The Indian government and RBI have always taken the stand that their guidelines are well-suited to include cryptocurrencies and digital currencies within its ambit. The best legal practitioners of the country argue that since no bills or legislation govern these technologies, they would be governed under the pre-existing principles of Contract Law and the Securities Contract Regulation Act. With this continuing boom, WazirX, India’s biggest cryptocurrency exchange, has recently launched the first marketplace for NFTs. This platform allows the exchange of intellectual properties and digital assets, like artistic works, videos, programmes, audio files, and other digital goods and services. With this technology, the company announced that Indian creators can now place their digital assets for auction and earn royalty even after that, over the blockchain-based NFT marketplace. The CEO of the company, in an interview, talked about how NFTs are a nascent market currently, but have huge potential. He also discussed how WazirX is dealing with the business, informing that the company has been in talks with certain artists, who will list their works after creating them and uploading them to a crypto wallet. Following this, the sum would get locked into a smart contract, and the NFT would be released only after payment is made in cryptocurrencies. As for the point of ownership of copyright, he said that the choice of whether they want to transfer the rights along with the NFT or not has been left with the artists themselves
Reports suggest that the NFT market activity may have lulled slightly since the freneticism of late February, but also that it was still worth more than USD 33 million in the last week of March 2021. Since NFT marketplaces and many buyers and sellers are located outside India, Indian participants in the NFT ecosystem make cross-border transfers of NFTs. This would raise questions under FEMA, such as whether there is an export or import of an intangible asset. If so, the transaction must have a corresponding remittance of fiat currency done through authorized banking channels.
Now with NFTs operating on an irreversible, decentralized system, the enforcement of these smart contracts can sometimes lead to disputes. Furthermore, with blockchain being a worldwide ledger, it is difficult to locate an NFT. However, even if the location of the NFT is assumed to be the location of the owner (since it is an intangible asset), enforcement concerns arise as to the applicable law and jurisdiction that would deal with the issue once the contract is executed.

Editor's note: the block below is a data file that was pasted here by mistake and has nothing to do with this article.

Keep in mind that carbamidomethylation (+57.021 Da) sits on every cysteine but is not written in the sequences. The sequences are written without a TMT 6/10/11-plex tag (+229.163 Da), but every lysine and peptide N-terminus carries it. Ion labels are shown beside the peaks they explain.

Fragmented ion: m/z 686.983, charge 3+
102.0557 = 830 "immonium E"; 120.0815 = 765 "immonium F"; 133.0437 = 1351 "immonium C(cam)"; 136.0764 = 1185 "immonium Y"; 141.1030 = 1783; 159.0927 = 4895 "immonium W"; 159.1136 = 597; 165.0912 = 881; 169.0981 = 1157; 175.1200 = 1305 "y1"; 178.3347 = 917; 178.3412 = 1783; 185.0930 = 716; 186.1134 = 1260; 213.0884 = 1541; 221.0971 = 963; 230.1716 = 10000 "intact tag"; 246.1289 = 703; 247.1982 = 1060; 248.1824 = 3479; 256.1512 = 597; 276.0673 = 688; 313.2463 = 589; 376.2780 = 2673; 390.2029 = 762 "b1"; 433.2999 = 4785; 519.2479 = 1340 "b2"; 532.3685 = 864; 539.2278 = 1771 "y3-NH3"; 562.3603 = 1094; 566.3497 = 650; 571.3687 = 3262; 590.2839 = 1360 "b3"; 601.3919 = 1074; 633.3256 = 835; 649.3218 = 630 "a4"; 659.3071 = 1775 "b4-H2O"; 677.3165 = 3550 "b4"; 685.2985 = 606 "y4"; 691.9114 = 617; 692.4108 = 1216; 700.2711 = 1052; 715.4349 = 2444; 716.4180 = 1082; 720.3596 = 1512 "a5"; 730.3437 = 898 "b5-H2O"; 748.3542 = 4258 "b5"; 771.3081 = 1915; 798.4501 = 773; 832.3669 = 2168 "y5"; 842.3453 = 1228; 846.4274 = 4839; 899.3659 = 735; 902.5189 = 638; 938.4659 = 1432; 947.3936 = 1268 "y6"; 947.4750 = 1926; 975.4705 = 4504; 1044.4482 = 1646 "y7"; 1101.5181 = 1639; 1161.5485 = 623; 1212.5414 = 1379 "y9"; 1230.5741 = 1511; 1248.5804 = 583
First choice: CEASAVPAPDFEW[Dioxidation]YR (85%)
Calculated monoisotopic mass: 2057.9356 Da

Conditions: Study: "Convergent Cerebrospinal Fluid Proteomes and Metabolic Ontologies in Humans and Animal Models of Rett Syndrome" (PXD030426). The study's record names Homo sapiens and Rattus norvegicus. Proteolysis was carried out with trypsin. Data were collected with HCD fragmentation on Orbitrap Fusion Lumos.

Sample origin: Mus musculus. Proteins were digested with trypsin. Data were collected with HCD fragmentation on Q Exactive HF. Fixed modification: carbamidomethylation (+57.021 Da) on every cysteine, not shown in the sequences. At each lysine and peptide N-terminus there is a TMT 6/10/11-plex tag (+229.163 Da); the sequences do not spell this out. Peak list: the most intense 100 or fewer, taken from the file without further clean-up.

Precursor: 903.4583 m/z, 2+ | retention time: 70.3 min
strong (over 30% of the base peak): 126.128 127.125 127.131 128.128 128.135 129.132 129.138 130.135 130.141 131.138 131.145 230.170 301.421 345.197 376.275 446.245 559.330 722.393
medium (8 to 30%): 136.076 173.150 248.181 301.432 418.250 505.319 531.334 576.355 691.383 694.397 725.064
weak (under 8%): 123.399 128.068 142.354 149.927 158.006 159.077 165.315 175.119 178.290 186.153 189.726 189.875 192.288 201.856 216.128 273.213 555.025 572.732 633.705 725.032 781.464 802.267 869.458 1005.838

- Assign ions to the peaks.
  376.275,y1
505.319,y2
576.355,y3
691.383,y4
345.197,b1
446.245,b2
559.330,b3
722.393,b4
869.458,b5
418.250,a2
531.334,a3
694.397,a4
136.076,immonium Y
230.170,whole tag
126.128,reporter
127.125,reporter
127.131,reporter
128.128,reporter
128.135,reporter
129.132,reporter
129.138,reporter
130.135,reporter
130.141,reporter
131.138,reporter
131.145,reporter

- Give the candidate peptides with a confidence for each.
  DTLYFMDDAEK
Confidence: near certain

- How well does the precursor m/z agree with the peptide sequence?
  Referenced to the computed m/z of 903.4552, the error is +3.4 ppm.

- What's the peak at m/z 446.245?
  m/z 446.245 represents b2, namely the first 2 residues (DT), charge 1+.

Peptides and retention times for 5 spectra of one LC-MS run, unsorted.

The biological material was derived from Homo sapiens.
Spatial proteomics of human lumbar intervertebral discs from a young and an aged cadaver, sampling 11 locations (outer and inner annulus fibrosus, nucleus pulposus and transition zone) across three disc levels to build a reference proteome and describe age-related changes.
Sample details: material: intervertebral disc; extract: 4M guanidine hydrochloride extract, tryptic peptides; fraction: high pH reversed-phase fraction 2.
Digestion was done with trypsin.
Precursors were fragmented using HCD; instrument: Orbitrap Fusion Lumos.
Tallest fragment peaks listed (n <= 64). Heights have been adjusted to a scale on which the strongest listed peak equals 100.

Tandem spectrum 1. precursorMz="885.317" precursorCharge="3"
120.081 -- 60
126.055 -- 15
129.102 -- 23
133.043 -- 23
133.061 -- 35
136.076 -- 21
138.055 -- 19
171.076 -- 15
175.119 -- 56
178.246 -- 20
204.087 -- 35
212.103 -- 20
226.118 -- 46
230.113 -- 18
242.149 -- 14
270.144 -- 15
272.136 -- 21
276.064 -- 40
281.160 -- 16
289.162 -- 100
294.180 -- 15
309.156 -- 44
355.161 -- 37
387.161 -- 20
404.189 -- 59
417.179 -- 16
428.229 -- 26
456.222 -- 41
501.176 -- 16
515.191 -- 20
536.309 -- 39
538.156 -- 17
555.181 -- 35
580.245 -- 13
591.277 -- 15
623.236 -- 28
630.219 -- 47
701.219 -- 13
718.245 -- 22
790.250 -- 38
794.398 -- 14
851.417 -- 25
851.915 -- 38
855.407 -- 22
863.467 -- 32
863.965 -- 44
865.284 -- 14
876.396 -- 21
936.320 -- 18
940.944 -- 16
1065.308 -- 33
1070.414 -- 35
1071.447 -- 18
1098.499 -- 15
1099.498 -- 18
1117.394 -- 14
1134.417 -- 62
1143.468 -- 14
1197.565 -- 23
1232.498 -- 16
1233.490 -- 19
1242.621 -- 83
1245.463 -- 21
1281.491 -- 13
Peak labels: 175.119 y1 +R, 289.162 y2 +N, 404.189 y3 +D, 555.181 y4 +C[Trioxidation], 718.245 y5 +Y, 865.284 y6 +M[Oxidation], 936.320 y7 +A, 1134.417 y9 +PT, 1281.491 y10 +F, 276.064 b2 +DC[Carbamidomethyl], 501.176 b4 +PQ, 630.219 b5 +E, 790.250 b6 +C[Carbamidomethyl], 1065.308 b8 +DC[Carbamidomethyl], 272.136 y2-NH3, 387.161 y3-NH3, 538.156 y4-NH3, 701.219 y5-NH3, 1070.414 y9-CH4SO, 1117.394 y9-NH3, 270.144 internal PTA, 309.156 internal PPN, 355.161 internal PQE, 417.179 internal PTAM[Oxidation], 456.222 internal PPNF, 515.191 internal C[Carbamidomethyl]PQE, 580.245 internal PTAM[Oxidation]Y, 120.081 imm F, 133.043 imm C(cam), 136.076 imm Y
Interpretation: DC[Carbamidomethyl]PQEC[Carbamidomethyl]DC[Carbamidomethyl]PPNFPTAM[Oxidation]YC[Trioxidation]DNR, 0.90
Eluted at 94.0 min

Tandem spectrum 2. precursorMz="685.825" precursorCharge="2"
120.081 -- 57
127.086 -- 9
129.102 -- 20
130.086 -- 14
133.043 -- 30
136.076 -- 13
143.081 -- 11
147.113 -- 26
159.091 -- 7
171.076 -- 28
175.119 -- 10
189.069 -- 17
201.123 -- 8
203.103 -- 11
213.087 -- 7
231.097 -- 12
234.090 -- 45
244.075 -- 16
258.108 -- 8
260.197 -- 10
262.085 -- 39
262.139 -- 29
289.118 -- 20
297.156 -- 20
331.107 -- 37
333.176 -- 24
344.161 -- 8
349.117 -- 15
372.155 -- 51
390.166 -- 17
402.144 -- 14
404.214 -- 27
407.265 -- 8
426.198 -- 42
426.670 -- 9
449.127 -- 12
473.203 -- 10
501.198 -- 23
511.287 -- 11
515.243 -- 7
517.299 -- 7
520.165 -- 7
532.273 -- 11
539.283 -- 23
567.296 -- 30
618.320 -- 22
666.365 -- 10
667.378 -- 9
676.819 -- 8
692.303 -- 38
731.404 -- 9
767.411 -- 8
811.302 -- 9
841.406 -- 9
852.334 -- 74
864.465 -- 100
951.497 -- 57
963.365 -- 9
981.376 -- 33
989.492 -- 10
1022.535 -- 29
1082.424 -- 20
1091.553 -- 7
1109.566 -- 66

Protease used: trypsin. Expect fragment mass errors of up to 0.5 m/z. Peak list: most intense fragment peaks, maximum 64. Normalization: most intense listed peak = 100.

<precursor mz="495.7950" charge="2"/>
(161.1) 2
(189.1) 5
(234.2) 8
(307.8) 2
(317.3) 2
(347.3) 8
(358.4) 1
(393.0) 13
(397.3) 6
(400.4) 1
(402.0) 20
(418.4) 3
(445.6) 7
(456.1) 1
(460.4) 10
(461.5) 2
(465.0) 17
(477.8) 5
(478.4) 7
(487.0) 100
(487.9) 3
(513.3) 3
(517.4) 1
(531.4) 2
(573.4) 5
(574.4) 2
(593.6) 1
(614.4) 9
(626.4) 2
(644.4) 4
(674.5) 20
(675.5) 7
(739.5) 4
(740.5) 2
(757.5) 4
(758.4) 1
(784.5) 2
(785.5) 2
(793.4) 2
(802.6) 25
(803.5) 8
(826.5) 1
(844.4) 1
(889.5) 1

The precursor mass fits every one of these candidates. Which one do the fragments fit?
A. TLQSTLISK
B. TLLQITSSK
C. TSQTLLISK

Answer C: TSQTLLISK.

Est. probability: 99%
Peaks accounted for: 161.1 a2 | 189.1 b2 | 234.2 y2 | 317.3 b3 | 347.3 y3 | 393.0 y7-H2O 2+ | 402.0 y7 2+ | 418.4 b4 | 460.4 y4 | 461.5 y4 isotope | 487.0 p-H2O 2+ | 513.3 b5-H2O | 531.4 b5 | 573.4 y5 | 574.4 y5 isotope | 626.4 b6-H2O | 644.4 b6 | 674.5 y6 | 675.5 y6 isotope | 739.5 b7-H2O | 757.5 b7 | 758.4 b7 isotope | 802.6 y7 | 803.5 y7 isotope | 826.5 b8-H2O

To a great extent, creating NFTs is irreversible, and therefore, its future implications are unclear. Any misstep in its creation may lead to unintended consequences that may or may not be correctable. It is easily possible that creators could harm their products in the process, without any knowledge of it. For that reason, it is essential to think through any possible consequences and associated downside risks that NFTs may cause. Additionally, there is a possibility that the current sky-high valuations and excitement around NFTs may go down a similar path to the dotcom and Initial Coin Offering bubbles, both of which presented genuine innovations, but also saw unfounded hype. Ultimately, in the long term, as the market matures, only real use-cases survive. It is seen that so far, the use of NFTs associated with copyright is mostly for artistic works. But it is not far off when it will be used for other copyright works like videos, audios, softwares, etc. The possibility is not zero.
NFTs present an exciting new opportunity to engage and find new fans in a new territory and perhaps make some money in the process. But it has its risks and downfalls. The traders must understand market conditions, the latest technology, and applicable copyright law while engaging with NFT transactions. The NFTs with low transaction fees have no authenticity or scarcity, and thus have low value, because anyone can create an NFT that purports to represent something meaningful. Those internet transactions which hide the identity of the seller make verifying the authenticity of that token difficult. Since tokenization is a digital ledger, the risk of authenticity is a big concern. Therefore, any NFT buyer must, to avoid risks, also do his due diligence before buying a high-priced token for an artistic work.
Ms. Vasundhara Shankar: Managing partner, Verum Legal (www.verumlegal.com). Vasundhara is a startup lawyer with over 7 years of experience and focuses on Data privacy, IP, Tech laws, white-collar crime, dispute resolution & legal tech innovations.
Mr. Mudit Kaushik: Mudit is an IP and Tech law lawyer having extensive experience in brand enforcement, data protection laws, cyber-crimes and domain name disputes.